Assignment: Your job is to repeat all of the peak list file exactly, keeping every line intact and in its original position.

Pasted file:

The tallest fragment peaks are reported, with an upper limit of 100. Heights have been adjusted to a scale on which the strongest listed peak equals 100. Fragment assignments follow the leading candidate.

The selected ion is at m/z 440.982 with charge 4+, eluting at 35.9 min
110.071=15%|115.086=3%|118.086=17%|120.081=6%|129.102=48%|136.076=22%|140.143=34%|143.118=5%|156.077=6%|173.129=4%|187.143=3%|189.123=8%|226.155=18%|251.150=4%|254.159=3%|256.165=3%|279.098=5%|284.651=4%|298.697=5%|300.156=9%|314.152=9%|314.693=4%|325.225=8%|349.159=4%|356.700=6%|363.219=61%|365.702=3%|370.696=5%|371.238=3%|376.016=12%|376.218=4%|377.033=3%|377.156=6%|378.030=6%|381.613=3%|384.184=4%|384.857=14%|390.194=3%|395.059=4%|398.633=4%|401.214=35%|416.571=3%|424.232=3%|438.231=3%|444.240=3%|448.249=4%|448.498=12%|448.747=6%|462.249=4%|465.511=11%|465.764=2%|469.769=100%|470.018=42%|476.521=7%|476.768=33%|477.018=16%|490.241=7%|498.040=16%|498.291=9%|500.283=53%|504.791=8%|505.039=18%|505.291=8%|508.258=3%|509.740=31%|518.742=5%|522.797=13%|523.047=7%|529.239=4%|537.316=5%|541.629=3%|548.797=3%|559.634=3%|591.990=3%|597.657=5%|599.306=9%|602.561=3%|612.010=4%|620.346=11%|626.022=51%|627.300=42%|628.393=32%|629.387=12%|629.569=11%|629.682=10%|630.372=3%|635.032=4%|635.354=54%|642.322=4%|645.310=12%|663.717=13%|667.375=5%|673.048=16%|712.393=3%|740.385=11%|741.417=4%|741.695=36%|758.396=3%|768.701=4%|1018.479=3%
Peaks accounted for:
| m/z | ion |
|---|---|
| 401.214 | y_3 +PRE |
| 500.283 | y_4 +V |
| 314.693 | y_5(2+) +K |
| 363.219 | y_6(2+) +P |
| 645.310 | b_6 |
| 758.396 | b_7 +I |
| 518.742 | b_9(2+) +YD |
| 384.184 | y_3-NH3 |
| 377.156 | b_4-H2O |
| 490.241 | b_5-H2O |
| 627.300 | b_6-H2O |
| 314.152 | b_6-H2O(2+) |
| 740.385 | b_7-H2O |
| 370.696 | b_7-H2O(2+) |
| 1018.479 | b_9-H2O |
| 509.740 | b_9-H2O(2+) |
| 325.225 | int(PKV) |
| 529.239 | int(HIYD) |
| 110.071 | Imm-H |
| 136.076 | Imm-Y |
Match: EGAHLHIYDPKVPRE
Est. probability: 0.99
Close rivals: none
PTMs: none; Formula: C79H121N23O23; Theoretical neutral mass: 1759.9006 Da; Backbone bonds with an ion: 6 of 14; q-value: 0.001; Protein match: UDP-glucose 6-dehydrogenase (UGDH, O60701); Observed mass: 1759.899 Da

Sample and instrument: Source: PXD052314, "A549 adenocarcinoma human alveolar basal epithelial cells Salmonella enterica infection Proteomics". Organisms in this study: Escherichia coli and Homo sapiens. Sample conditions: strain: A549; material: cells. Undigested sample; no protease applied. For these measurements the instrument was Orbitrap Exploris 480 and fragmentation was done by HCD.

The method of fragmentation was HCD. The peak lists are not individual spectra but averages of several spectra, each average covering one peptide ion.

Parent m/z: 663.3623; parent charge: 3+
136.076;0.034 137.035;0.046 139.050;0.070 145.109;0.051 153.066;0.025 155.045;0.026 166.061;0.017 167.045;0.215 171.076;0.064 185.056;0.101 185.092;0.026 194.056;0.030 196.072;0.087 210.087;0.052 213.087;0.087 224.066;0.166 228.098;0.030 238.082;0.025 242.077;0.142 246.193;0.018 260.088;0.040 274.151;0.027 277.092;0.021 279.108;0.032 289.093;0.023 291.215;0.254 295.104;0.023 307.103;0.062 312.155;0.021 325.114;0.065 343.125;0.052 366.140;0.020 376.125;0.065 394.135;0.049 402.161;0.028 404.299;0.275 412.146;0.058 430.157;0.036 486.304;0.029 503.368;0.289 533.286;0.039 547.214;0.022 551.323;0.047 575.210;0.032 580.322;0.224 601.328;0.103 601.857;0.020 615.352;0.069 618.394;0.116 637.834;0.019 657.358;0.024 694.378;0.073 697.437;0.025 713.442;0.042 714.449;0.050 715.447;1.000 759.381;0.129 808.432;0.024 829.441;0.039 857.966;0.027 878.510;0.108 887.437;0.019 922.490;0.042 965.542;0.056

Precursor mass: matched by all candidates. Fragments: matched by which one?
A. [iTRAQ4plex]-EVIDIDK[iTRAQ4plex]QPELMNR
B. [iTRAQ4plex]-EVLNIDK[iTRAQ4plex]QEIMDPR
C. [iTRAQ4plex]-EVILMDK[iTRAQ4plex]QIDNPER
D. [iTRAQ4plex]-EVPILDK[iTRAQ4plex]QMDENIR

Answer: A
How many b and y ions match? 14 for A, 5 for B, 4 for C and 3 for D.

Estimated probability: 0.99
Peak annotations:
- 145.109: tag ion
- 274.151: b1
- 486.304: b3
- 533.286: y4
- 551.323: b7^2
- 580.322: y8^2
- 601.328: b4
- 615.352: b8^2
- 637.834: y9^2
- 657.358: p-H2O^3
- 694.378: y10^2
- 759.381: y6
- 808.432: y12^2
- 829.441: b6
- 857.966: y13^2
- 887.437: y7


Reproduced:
The tallest fragment peaks are reported, with an upper limit of 100. Heights have been adjusted to a scale on which the strongest listed peak equals 100. Fragment assignments follow the leading candidate.

The selected ion is at m/z 440.982 with charge 4+, eluting at 35.9 min
110.071=15%|115.086=3%|118.086=17%|120.081=6%|129.102=48%|136.076=22%|140.143=34%|143.118=5%|156.077=6%|173.129=4%|187.143=3%|189.123=8%|226.155=18%|251.150=4%|254.159=3%|256.165=3%|279.098=5%|284.651=4%|298.697=5%|300.156=9%|314.152=9%|314.693=4%|325.225=8%|349.159=4%|356.700=6%|363.219=61%|365.702=3%|370.696=5%|371.238=3%|376.016=12%|376.218=4%|377.033=3%|377.156=6%|378.030=6%|381.613=3%|384.184=4%|384.857=14%|390.194=3%|395.059=4%|398.633=4%|401.214=35%|416.571=3%|424.232=3%|438.231=3%|444.240=3%|448.249=4%|448.498=12%|448.747=6%|462.249=4%|465.511=11%|465.764=2%|469.769=100%|470.018=42%|476.521=7%|476.768=33%|477.018=16%|490.241=7%|498.040=16%|498.291=9%|500.283=53%|504.791=8%|505.039=18%|505.291=8%|508.258=3%|509.740=31%|518.742=5%|522.797=13%|523.047=7%|529.239=4%|537.316=5%|541.629=3%|548.797=3%|559.634=3%|591.990=3%|597.657=5%|599.306=9%|602.561=3%|612.010=4%|620.346=11%|626.022=51%|627.300=42%|628.393=32%|629.387=12%|629.569=11%|629.682=10%|630.372=3%|635.032=4%|635.354=54%|642.322=4%|645.310=12%|663.717=13%|667.375=5%|673.048=16%|712.393=3%|740.385=11%|741.417=4%|741.695=36%|758.396=3%|768.701=4%|1018.479=3%
Peaks accounted for:
| m/z | ion |
|---|---|
| 401.214 | y_3 +PRE |
| 500.283 | y_4 +V |
| 314.693 | y_5(2+) +K |
| 363.219 | y_6(2+) +P |
| 645.310 | b_6 |
| 758.396 | b_7 +I |
| 518.742 | b_9(2+) +YD |
| 384.184 | y_3-NH3 |
| 377.156 | b_4-H2O |
| 490.241 | b_5-H2O |
| 627.300 | b_6-H2O |
| 314.152 | b_6-H2O(2+) |
| 740.385 | b_7-H2O |
| 370.696 | b_7-H2O(2+) |
| 1018.479 | b_9-H2O |
| 509.740 | b_9-H2O(2+) |
| 325.225 | int(PKV) |
| 529.239 | int(HIYD) |
| 110.071 | Imm-H |
| 136.076 | Imm-Y |
Match: EGAHLHIYDPKVPRE
Est. probability: 0.99
Close rivals: none
PTMs: none; Formula: C79H121N23O23; Theoretical neutral mass: 1759.9006 Da; Backbone bonds with an ion: 6 of 14; q-value: 0.001; Protein match: UDP-glucose 6-dehydrogenase (UGDH, O60701); Observed mass: 1759.899 Da

Sample and instrument: Source: PXD052314, "A549 adenocarcinoma human alveolar basal epithelial cells Salmonella enterica infection Proteomics". Organisms in this study: Escherichia coli and Homo sapiens. Sample conditions: strain: A549; material: cells. Undigested sample; no protease applied. For these measurements the instrument was Orbitrap Exploris 480 and fragmentation was done by HCD.

The method of fragmentation was HCD. The peak lists are not individual spectra but averages of several spectra, each average covering one peptide ion.

Parent m/z: 663.3623; parent charge: 3+
136.076;0.034 137.035;0.046 139.050;0.070 145.109;0.051 153.066;0.025 155.045;0.026 166.061;0.017 167.045;0.215 171.076;0.064 185.056;0.101 185.092;0.026 194.056;0.030 196.072;0.087 210.087;0.052 213.087;0.087 224.066;0.166 228.098;0.030 238.082;0.025 242.077;0.142 246.193;0.018 260.088;0.040 274.151;0.027 277.092;0.021 279.108;0.032 289.093;0.023 291.215;0.254 295.104;0.023 307.103;0.062 312.155;0.021 325.114;0.065 343.125;0.052 366.140;0.020 376.125;0.065 394.135;0.049 402.161;0.028 404.299;0.275 412.146;0.058 430.157;0.036 486.304;0.029 503.368;0.289 533.286;0.039 547.214;0.022 551.323;0.047 575.210;0.032 580.322;0.224 601.328;0.103 601.857;0.020 615.352;0.069 618.394;0.116 637.834;0.019 657.358;0.024 694.378;0.073 697.437;0.025 713.442;0.042 714.449;0.050 715.447;1.000 759.381;0.129 808.432;0.024 829.441;0.039 857.966;0.027 878.510;0.108 887.437;0.019 922.490;0.042 965.542;0.056

Precursor mass: matched by all candidates. Fragments: matched by which one?
A. [iTRAQ4plex]-EVIDIDK[iTRAQ4plex]QPELMNR
B. [iTRAQ4plex]-EVLNIDK[iTRAQ4plex]QEIMDPR
C. [iTRAQ4plex]-EVILMDK[iTRAQ4plex]QIDNPER
D. [iTRAQ4plex]-EVPILDK[iTRAQ4plex]QMDENIR

Answer: A
How many b and y ions match? 14 for A, 5 for B, 4 for C and 3 for D.

Estimated probability: 0.99
Peak annotations:
- 145.109: tag ion
- 274.151: b1
- 486.304: b3
- 533.286: y4
- 551.323: b7^2
- 580.322: y8^2
- 601.328: b4
- 615.352: b8^2
- 637.834: y9^2
- 657.358: p-H2O^3
- 694.378: y10^2
- 759.381: y6
- 808.432: y12^2
- 829.441: b6
- 857.966: y13^2
- 887.437: y7